Why should I have my male cat neutered?
Neutering, or castration, offers a number of advantages, especially if performed at an early age (6-9 months).
Following puberty, at approximately 8-9 months old, the male cat develops a number of often undesirable behavioural changes.
The longer a tomcat is left to spray and fight, the less likely neutering will stop it.
- He will become territorial and start to mark areas, often in the house, by spraying urine, which will by now have developed a particularly strong (and difficult to remove) odour.
- He will start to enlarge his territory by straying ever farther from the house, particularly at night. It is for this reason that many cats involved in road traffic accidents are non-neutered males.
- By increasing his territory he will come into contact with other cats and so fight for dominance.
- Inflicted fight wounds can result in severe infections and abscesses. Since diseases such as FIV and FeLV, diseases that can cause AIDS like syndromes and cancers in cats, can be spread through bites it comes as no surprise to find that those cats most commonly affected by such incurable viruses are non-neutered tomcats.
- Finally, but not least, neutering prevents the siring of often-unwanted litters.
Cats most commonly affected by such incurable viruses are non-neutered tomcats.
When should I have my cat neutered?
In most cases, for the reasons stated above, it is desirable to neuter before puberty, and it is customary to operate on kittens at an early age. The actual age chosen will depend upon the preference of your veterinary surgeon – many individuals will neuter both male and female cats at around 6 months old. Cats can be neutered at any age. It is possible to neuter in early pregnancy. Please contact the surgery for further details regarding our neutering policy.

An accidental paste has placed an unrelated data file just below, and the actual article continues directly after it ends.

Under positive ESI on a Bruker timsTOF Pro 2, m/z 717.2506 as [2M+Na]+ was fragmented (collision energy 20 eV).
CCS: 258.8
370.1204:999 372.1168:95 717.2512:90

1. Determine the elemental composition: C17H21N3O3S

What does the operation involve?
Both male and female cats will have to undergo a general anaesthetic. This will involve a period of starvation (usually overnight) before the operation, however most animals can return home on the day of surgery, providing they have fully recovered from the anaesthetic.
In male cats both of the testes are removed in their entirety through a small incision in the scrotum. Stitches are rarely required in the skin.
What adverse affects might neutering have on my cat?
In the vast majority of cases no adverse affects are noted following neutering. However, some neutered animals have a tendency to put on excess weight by storing surplus fat. Such pets require a balanced diet and should not be over-fed.
In certain cats, notably Siamese, the hair that grows back over an operation site may be noticeably darker, due to a difference in the skin temperature. This darker patch should grow out with the following moult as the hair is replaced.